For most of the past decade, we’ve been hearing that, when it comes to marketing, “content is king.” You’d think that would be good news to a guy who’s always made his living as a writer and whose ad agency is about as writer-oriented as they get.

Actually, content is not king. And the idea that content is king has led to a big load of crappy content—and even crappier marketing.

Where did we even get the notion that content is king?

We got it where we get all our information these days: from the Internet.

With the rise of social media and the ability for more people to actually interact on the Internet came the idea that content—any content—is more important than what it says. It’s more important to be first than accurate. It’s better to say something—anything—than nothing. These assumptions harken back to old saws like, “Any advertising is good advertising,” and “It doesn’t matter what they say about me as long as they spell my name right.”

Which simply are not true. We’ve known for decades that some advertising actually appears to have a negative effect on sales. And you might want to ask Jared Fogle—who at this writing has not been charged with anything—about how having his name in the news has affected his future.

Still, the idea that you need “content” is seductive. Everybody’s on the Internet all the time. You really want prospects to come to your website. Great content that speaks to their needs is the best way to get them there.

Or is it? The content most marketers produce is almost entirely self-serving, full of sales pitches and corporate bluster. The case studies aren’t interesting. The videos don’t tell compelling stories, and not many people watch them.

Case in point: We maintain a website for a client that’s had about 17,000 visits and nearly 47,000 pageviews in the past 30 days. Over this same period, the most-watched video on their site has been seen 64 times, making it the 79th-most-viewed page on the site. I guarantee this video was more expensive to create than any of the 78 pages that preceded it in popularity. (Note: Well Done Marketing does not create video for this client.)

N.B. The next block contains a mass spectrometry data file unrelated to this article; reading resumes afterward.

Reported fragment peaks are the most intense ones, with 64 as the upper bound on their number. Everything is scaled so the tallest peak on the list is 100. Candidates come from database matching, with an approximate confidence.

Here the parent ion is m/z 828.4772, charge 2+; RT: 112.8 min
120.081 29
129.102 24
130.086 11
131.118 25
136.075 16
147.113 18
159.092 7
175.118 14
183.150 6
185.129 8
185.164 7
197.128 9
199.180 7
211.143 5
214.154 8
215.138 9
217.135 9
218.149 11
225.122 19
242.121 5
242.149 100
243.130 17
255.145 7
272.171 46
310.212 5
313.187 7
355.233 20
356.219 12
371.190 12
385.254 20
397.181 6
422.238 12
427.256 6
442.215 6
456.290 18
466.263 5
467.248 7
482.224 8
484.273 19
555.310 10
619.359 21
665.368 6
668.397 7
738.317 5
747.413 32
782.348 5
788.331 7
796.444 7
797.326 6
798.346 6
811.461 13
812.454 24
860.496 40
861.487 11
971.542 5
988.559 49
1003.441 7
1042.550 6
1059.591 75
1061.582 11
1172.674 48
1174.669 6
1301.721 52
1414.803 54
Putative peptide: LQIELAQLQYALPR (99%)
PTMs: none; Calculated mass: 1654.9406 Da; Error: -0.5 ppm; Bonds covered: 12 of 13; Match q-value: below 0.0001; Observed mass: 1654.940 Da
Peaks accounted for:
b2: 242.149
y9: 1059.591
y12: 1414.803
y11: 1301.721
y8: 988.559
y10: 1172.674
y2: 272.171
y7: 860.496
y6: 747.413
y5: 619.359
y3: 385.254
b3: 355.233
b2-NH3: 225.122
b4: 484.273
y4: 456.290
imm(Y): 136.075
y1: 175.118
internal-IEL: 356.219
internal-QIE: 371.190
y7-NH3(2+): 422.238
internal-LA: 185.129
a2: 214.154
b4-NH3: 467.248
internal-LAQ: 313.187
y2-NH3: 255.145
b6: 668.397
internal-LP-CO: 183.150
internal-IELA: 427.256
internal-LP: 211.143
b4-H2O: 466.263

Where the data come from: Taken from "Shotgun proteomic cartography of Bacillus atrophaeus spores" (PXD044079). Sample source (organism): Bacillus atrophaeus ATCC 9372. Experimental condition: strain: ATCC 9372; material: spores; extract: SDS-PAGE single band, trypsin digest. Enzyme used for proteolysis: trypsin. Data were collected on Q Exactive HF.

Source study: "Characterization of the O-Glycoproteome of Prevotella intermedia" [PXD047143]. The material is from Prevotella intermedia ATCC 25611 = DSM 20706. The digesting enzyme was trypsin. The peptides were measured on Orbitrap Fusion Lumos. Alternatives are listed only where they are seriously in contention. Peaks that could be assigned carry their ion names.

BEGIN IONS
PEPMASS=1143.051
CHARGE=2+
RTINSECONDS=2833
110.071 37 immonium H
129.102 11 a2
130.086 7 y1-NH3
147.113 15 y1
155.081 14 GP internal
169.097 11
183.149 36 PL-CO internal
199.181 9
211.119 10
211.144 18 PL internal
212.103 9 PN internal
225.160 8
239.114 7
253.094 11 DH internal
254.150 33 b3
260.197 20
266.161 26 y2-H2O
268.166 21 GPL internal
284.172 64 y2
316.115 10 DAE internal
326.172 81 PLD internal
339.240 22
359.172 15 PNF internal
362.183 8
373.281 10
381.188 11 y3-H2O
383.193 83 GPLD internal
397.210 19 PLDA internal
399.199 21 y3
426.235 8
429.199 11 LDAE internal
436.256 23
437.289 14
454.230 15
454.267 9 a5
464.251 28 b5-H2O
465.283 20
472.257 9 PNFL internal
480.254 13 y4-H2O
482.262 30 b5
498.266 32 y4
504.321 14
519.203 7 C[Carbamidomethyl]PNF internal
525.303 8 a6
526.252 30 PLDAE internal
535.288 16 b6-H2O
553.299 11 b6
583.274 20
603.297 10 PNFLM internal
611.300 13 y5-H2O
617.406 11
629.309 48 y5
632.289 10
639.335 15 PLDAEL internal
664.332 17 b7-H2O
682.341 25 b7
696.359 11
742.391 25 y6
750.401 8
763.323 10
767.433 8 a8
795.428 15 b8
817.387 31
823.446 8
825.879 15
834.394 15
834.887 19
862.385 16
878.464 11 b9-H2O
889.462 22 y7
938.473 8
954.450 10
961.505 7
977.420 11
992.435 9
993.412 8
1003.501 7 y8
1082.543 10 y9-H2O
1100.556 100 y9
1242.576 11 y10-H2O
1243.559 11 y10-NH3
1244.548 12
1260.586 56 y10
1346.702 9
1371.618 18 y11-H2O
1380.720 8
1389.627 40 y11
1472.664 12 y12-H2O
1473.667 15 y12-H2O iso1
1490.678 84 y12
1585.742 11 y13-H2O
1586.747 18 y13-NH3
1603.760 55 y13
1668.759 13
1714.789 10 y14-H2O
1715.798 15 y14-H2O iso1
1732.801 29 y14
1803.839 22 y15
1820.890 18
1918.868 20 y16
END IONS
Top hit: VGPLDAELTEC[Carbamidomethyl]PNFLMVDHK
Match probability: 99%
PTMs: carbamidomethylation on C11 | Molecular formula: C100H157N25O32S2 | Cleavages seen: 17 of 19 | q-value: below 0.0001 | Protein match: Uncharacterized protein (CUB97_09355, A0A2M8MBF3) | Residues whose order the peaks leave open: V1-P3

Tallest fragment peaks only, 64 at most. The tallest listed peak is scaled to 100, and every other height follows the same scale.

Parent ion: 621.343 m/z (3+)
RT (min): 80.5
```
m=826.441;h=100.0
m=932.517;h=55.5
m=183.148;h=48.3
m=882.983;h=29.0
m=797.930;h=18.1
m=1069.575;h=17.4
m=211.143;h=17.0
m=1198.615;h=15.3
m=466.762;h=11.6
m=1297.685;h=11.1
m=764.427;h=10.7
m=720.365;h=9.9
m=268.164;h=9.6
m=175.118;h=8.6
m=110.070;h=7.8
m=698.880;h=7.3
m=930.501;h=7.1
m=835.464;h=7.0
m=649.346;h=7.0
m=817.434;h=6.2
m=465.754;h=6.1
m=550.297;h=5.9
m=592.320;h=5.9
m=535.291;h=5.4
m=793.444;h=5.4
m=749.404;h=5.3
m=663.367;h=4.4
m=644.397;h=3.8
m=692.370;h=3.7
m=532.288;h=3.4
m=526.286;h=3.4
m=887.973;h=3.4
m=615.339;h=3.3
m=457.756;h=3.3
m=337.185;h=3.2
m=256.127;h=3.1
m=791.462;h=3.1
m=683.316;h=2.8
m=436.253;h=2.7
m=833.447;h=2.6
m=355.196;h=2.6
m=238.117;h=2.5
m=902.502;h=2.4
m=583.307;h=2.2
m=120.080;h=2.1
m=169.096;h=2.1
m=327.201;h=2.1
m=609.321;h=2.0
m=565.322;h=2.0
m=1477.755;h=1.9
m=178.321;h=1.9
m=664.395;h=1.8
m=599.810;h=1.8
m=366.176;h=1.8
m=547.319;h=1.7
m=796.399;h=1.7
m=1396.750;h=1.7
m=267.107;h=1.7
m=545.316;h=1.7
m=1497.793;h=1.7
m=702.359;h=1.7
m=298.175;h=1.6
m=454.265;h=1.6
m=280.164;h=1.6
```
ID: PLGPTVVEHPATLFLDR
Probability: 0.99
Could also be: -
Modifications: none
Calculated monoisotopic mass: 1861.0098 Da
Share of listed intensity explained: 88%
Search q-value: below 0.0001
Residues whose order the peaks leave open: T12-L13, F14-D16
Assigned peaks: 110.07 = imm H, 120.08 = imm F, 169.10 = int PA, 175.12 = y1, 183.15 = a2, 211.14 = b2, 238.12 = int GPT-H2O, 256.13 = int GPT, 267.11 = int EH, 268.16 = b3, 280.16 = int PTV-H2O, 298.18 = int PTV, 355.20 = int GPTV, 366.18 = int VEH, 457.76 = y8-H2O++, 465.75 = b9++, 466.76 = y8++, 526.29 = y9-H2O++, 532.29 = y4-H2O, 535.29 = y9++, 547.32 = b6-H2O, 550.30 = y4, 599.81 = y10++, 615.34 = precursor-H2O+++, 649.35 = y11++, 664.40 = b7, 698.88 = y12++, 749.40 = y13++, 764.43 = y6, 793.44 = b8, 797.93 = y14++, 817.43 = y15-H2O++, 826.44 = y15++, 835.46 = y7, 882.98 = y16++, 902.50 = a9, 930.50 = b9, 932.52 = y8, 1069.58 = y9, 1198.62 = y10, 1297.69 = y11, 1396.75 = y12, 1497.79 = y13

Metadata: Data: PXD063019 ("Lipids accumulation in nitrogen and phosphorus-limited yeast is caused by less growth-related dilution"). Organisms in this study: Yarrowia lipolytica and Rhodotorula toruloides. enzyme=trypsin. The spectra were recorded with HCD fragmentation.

The video in question fits squarely into the “content is king/storytelling is the key to great marketing” mold. So why doesn’t it work?

Simple: It doesn’t evoke strong emotion. It doesn’t make anyone laugh or cry or see the world in a different light. Technically, it may be a story, but it’s not interesting. Nobody cares.

So if content isn’t king, what is?

The idea is still king.

The great idea. The bold idea. The funny, shocking, inspiring, attention-getting, amazing idea is king.

Check out this list of Adweek’s best ads of 2014. At the core of each is a compelling, clear, memorable idea:

  • Being a mom is a job so tough, no one would agree to take it on (more than 24 million views).
  • Cooking is a bold adventure (nearly 780,000 views).
  • War is devastating to children just like yours (48 million views).

You might suggest that it’s not fair to compare a video that cost a couple of thousand dollars to award-winning spots for major advertisers. But why not? In the Internet Age, they’re all just a click away.

Sometimes, good ideas come in very surprising packages.

Sometimes, good ideas come in very surprising packages.

Besides, great, emotionally resonant ideas don’t necessarily cost any more than crappy ideas; check out this collection of super-simple, great print ads and see if you don’t agree. And spending a lot of money on production is no guarantee of excellence, as this reel of execrable 2014 ads from Britain will attest. Note the general lack of strong emotion and the dearth of clear ideas of any kind.

The platform doesn’t matter: The idea is still king. If you’re still buying the idea that content is king, you’re getting the royal shaft.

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Lightbulb photo by Helgi Halldórsson from Reykjavík, Iceland (What a Great Idea!) [CC BY-SA 2.0 (http://creativecommons.org/licenses/by-sa/2.0)], via Wikimedia Commons.